Whilst this did amount to overstaying, the Home Office internal guidelines provide for discretion to be exercised in certain circumstances.  Mr Ahmed’s circumstances fell within the permitted discretion.  However, the Home Office refused Mr Ahmed’s ILR application on the basis that his continuous leave had been broken by these gaps.

Court of Appeal decision

The Court of Appeal agreed with the Home Office’s refusal.

Lord Justices Floyd and Haddon-Cave found it was “a short point of construction” and interpreted the Immigration Rules to mean that the discretion could not be exercised so as to create ten years of continuous lawful residence.  They acknowledged that there were inconsistencies in the Rules but found that “applying ordinary rules of statutory construction and the presumption of ideal, rational legislation, these differences in drafting should not be read as accidental or unintended”.

They stated that the current guidance which disregards such overstaying is simply wrong and should be changed.


At the time of writing the guidance has not been changed and we anticipate this will cause further confusion for applicants.  The current position is that even if overstaying has been disregarded and further visa applications allowed, it will still come back to haunt the applicant if they wish to apply for ILR.

Apparently there are currently numerous other cases in the system on the same point and we wait to see if anyone will try to take the issue to the Supreme Court, perhaps on the basis that the Immigration Rules are neither ideal nor rational.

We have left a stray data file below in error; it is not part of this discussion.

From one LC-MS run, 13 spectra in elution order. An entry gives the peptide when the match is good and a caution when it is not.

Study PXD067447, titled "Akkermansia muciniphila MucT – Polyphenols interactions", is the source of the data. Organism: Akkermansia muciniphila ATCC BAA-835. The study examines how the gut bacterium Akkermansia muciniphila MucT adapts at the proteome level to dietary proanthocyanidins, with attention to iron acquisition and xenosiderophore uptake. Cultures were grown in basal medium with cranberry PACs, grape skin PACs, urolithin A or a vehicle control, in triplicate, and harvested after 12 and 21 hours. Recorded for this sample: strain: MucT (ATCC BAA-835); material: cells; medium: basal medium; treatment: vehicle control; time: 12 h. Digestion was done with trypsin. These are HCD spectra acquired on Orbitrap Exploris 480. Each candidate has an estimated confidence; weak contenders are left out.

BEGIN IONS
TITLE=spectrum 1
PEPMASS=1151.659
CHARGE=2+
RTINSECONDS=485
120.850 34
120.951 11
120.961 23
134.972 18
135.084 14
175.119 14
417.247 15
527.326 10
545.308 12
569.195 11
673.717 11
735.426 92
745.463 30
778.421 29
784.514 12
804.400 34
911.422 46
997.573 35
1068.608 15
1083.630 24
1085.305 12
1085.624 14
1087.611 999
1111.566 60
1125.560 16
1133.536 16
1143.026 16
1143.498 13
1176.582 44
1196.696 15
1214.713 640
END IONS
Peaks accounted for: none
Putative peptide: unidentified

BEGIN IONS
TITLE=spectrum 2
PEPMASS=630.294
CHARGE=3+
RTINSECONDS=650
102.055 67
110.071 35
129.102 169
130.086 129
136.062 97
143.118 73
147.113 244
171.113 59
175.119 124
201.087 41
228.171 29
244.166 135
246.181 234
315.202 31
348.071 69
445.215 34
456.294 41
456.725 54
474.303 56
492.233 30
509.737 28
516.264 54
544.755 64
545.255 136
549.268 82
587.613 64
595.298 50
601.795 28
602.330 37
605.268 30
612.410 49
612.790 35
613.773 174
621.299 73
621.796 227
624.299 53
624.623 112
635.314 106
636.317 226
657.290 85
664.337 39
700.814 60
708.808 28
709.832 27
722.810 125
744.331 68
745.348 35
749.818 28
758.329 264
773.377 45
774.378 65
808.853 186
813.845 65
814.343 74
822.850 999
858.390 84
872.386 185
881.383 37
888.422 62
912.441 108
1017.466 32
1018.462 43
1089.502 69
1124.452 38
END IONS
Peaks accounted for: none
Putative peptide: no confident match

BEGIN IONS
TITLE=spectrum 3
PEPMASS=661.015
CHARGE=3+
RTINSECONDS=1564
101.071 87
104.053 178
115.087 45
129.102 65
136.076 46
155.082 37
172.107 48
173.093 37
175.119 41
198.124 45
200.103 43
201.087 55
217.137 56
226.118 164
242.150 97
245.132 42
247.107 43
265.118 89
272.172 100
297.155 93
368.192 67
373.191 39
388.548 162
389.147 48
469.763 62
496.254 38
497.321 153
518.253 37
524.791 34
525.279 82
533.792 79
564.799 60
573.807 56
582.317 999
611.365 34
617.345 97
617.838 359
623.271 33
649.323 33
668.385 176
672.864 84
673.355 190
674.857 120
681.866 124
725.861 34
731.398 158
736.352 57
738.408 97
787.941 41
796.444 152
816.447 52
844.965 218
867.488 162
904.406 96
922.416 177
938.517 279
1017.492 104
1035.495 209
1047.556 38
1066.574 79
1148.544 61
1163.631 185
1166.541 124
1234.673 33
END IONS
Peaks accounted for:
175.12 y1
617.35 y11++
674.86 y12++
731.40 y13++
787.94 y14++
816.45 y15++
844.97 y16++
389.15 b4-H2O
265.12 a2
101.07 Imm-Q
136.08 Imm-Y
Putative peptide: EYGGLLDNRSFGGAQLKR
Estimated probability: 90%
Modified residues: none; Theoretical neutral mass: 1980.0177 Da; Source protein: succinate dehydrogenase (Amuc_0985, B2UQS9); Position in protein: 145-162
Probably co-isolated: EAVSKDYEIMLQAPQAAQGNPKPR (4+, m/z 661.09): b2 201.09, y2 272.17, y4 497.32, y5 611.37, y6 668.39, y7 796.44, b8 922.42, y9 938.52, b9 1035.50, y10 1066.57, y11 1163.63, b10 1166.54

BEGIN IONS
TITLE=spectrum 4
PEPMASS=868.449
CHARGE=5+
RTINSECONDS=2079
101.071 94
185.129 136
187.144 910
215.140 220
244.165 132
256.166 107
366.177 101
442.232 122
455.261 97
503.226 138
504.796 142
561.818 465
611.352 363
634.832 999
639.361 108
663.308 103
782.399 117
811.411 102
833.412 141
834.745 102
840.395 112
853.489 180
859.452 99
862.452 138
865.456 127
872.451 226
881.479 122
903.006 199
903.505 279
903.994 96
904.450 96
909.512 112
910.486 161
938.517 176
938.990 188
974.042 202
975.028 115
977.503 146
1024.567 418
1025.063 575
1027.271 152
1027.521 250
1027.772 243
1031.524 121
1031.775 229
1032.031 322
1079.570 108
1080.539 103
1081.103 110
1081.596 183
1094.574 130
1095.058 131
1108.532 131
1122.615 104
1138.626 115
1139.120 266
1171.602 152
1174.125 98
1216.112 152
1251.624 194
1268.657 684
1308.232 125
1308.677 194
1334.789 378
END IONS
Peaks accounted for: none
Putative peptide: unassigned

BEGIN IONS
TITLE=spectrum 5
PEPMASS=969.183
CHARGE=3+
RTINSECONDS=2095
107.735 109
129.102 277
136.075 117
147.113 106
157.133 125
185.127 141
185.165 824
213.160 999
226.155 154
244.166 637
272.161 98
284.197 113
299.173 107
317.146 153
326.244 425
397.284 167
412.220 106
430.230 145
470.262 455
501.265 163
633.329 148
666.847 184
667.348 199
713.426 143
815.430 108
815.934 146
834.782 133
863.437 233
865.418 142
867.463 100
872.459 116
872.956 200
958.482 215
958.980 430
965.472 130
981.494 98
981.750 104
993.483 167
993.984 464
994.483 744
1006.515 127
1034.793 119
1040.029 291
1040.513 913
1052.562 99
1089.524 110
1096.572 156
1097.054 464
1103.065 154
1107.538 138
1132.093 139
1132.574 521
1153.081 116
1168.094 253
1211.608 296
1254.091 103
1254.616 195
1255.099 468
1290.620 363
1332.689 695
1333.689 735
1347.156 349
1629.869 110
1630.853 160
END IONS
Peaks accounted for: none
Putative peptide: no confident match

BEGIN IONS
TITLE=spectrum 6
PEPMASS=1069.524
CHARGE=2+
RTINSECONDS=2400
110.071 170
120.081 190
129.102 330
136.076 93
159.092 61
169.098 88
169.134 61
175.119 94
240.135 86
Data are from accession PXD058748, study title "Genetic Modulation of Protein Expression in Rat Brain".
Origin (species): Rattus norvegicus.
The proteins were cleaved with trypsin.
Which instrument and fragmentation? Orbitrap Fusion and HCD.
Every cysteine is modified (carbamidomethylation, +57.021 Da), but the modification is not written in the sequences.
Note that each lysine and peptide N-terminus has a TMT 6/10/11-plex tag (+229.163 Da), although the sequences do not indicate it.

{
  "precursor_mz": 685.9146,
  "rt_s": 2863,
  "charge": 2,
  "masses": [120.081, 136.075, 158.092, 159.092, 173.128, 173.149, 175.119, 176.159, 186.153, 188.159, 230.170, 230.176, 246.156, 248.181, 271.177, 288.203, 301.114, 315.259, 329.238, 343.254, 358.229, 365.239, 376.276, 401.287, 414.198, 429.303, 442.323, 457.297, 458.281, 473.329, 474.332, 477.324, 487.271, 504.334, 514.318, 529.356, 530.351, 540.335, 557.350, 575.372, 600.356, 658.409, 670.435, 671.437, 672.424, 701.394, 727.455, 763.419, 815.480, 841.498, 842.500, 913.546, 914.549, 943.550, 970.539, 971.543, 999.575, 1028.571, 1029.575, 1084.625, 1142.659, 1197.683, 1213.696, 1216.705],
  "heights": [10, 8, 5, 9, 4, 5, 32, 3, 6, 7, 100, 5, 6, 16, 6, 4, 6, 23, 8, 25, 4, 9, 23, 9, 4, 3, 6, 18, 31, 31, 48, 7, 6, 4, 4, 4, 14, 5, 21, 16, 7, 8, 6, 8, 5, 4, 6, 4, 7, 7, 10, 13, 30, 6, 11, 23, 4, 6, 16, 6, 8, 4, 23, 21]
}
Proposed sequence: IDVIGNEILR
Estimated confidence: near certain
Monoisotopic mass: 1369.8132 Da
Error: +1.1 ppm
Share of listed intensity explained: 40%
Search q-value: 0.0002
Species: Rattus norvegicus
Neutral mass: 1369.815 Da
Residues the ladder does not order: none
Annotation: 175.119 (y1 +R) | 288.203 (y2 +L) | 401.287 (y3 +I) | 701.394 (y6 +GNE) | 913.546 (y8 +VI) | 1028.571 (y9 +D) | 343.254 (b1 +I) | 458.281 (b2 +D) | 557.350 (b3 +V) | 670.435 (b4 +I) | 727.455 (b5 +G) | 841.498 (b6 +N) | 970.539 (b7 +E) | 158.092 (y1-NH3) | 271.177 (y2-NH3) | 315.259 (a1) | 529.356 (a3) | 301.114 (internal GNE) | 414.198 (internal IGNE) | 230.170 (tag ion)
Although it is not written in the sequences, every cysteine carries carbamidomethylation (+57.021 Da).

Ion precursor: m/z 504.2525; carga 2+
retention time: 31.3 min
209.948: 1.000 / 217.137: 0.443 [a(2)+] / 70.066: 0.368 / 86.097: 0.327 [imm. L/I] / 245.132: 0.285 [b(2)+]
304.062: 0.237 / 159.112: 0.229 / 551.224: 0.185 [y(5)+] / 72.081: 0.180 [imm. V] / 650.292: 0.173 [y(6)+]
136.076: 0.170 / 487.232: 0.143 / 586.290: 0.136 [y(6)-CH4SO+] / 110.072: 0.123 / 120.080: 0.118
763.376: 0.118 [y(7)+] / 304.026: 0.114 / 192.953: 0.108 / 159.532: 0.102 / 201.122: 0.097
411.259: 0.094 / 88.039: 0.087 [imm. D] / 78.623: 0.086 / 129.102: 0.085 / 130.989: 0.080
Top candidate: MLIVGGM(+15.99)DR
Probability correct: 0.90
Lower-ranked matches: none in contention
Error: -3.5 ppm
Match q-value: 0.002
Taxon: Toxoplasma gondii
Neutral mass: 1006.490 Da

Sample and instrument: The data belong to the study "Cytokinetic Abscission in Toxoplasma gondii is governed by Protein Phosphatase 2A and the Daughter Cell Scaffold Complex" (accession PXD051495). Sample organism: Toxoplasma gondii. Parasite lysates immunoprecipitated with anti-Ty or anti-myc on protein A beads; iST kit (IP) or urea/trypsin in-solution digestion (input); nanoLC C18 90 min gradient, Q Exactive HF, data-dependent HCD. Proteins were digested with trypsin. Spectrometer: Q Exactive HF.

Of course the other option would be for the government to amend the Immigration Rules to reflect the more generous approach suggested by the guidance, but in the current climate that seems unlikely to happen.

Tier 2 General sponsorship - genuine vacancy

The Court of Appeal criticised the Home Office’s refusal of a Tier 2 (General) visa on the grounds it was not to fill a genuine vacancy.

R (Suny) v SSHD [2019] EWCA Civ 1019


Mr Suny entered the UK as a Tier 4 student in December 2007.  He was granted a series of visa extensions, but his leave was eventually curtailed. He overstayed and then applied for leave to remain on the basis of his family and private life. That application was refused. On 12 August 2015 he applied using the priority service for a Tier 2 General visa as a sales account and business development manager. 

Almost 18 months later, the Home Office refused Mr Suny’s application, on the basis that the job vacancy was not genuine. Mr Suny requested an administrative review, following which the Home Office maintained the decision.  He then applied for permission to bring an application for judicial review, but the Upper Tribunal declined permission.

Court of Appeal Decision

The Court of Appeal granted Mr Suny permission to purse his application for judicial review.  They remitted the case to the Upper Tribunal and made it clear that they should quash the Home Office refusal.

Lord Justice Irwin, who gave the lead judgment, found that none of the concerns raised by the Home Office were sufficient to justify the refusal and actually none of them related to the definition of “genuine vacancy”.

The Home Office had argued that Mr Suny was not suitably qualified for the position.  Lord Justice Irwin noted that to infer that a lack of qualifications meant the vacancy was not genuine would require facts that were “much more stark: where the job applicant lacked an essential qualification, or essential experience, or was otherwise evidently unsuitable.”

The Home Office had also argued that Mr Suny lacked experience. Lord Justice Irwin found that neither Mr Suny nor his sponsor had ever claimed he had direct experience, rather they acknowledged some training may be required.  He noted that an inexperienced but otherwise suitable applicant may be cheaper and also that the system allows sponsors to distinguish between new entrants and experienced workers.